Consider a graph with two axes. One is attentional, illustrating how you relate to what you experience. This could range from highly engrossed, even immersed, through to interested, neutrally aware, then into resistant and finally avoidant and/or in unconscious denial about. The second axis is emotional, reflecting liking or disliking. This spectrum would range from the highly pleasurable to the highly uncomfortable. Now consider how you meet life’s moments, and how that would appear if you were to illustrate it on this graph. The question is, are you living the whole territory of these two dimensions?
If you’re interested in meditation, it’s important to understand that you are engaging in awareness development. So in terms of the first axis, you are waking up to the movement of your attention. First, you are going to see what it means to be present, and what alternative attentional settings there are for this. You will see how attention roams, how you distract yourself, avoid situations or recognizing facts, how you are attracted to and cling to certain experiences, and generally how you get lost from being awake. Secondly, as you’re seeing this, you also begin to exercise some control over where your attention goes, for how long, and what it orients to. As you develop in your meditation practice, both the seeing and the gaining control elements are happening simultaneously.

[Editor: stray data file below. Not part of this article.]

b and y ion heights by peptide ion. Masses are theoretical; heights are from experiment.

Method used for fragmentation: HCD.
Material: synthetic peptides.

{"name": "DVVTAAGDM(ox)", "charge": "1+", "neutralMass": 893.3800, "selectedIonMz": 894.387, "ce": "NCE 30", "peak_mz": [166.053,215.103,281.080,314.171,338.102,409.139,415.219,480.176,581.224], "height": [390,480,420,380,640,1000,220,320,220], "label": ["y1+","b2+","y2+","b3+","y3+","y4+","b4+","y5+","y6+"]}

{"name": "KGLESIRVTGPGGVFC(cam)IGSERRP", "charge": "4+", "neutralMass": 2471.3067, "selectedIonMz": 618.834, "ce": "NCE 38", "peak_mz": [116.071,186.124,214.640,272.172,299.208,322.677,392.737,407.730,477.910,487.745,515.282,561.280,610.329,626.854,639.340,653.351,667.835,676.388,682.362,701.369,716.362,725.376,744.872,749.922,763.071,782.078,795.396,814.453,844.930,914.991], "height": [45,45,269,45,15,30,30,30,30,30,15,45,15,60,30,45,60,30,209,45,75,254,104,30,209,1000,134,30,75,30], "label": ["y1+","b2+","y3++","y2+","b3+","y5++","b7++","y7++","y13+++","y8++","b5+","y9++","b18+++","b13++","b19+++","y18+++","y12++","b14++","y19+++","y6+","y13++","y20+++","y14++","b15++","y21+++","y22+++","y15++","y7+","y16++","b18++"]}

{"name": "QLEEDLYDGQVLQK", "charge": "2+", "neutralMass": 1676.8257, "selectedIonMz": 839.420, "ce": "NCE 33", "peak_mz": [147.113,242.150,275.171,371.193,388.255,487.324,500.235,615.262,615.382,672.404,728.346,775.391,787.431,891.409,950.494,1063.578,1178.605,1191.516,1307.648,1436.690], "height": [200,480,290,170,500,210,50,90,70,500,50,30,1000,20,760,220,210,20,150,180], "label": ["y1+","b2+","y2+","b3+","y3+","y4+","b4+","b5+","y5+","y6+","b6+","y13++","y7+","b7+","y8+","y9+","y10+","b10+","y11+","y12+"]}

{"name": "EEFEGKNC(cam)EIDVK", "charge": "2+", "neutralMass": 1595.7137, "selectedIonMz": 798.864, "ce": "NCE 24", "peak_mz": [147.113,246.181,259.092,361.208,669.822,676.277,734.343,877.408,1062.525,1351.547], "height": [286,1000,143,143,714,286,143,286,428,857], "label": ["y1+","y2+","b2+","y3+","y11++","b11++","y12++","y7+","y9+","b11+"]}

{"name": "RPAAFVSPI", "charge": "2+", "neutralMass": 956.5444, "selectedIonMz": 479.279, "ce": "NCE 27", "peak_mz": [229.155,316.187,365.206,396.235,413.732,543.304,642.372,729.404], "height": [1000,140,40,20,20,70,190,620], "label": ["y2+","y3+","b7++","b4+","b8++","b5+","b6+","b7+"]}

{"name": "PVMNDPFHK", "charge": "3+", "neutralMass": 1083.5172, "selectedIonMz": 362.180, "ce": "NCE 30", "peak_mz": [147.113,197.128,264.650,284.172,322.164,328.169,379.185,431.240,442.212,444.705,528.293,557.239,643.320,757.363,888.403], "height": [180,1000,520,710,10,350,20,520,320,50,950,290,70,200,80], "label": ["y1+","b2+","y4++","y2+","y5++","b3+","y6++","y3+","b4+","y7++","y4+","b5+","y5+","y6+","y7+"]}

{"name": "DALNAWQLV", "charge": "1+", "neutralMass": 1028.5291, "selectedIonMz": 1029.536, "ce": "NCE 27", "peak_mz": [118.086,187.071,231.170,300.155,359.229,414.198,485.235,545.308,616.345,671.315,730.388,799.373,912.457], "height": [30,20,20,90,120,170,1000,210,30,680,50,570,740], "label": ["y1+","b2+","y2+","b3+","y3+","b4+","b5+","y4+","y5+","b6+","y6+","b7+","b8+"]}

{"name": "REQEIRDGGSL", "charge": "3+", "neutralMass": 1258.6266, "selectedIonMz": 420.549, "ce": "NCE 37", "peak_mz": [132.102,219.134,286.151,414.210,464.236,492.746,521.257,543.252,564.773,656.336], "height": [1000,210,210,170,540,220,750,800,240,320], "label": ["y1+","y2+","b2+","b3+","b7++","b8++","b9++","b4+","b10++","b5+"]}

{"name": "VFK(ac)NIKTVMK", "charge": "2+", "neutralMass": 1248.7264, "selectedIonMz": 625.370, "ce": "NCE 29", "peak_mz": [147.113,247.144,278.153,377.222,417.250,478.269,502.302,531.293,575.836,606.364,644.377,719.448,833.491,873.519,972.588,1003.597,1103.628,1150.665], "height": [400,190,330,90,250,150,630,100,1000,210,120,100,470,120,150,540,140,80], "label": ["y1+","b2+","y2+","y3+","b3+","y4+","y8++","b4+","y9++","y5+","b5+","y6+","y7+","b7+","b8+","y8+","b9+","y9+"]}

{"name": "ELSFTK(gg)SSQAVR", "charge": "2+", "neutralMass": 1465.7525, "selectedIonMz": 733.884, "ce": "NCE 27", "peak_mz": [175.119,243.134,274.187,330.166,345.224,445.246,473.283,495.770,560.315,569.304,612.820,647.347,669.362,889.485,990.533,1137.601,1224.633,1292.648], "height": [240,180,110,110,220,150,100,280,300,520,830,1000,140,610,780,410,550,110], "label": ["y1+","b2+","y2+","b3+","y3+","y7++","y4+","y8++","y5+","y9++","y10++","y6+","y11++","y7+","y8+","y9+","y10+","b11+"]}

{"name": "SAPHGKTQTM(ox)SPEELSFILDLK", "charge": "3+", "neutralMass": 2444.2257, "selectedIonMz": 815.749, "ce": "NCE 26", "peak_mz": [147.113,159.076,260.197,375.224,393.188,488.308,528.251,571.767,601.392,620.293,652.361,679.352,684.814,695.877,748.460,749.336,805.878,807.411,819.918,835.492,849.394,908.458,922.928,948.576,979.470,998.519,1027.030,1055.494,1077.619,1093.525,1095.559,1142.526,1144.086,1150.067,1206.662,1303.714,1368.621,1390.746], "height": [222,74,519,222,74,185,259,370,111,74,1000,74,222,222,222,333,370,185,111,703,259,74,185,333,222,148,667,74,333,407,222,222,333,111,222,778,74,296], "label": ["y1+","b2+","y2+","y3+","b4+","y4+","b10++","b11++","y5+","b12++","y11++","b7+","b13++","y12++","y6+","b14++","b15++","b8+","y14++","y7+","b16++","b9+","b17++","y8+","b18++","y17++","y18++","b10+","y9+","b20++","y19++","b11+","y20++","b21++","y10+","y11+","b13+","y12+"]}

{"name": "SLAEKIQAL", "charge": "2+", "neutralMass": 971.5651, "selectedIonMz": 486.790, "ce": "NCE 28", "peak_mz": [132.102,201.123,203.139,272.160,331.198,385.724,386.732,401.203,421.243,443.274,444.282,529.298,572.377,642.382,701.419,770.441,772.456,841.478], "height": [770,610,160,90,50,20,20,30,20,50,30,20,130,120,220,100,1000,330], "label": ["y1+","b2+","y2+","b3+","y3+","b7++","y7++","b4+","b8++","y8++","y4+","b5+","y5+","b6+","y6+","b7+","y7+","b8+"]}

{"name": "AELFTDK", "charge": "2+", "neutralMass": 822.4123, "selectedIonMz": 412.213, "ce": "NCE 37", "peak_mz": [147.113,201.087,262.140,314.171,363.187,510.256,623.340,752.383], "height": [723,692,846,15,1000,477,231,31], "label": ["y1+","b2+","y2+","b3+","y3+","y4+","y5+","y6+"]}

Meanwhile, there’s the other axis. There’s your life, noticing what parts of it you’re enjoying, what you’re neutral to, and what elements you really dislike. In terms of this second axis, you’re discovering something about why attention roams.
It’s a learned habit to avoid or wander off, attentionally, from what’s here and now. Why remain present if it’s not pleasant in this moment? A lot of people give up on meditation because when they find out about the wandering mind, they don’t enjoy what they find. And since they’re not accustomed to remaining interested in the territory of the unpleasant, they follow the learned habit of checking out. They check out from their own minds by checking out from the practice. Can you sense the dog-chasing-it’s-tail?
New students often begin by telling me that they can’t meditate. After we’ve meditated together, we spend some time together exploring their original statement, to find out if it’s possible to frame this differently. Students can recognize and beautifully describe the qualities of their wandering minds. This is stage one, the seeing. They do it perfectly. And it’s not always instantly enjoyable to find out about wandering mind. Much of the territory we travel when we’re less interested in being present consists of the boring, the anxious, the judgmental, the resistant.
To succeed in a life that includes meditation, above everything else you gotta wanta know. The more of the territory you’re willing to be interested in, the more you’re going to find out. In meditation, this is considered a very good thing. Finding out what’s in the uncharted territory opens up a vast domain of potential. Seeing what’s happening has the wonderful effect of dismantling mind habits that are dialing you out from this one precious life you have been granted. So what’s it going to be… do you want to be awake for it?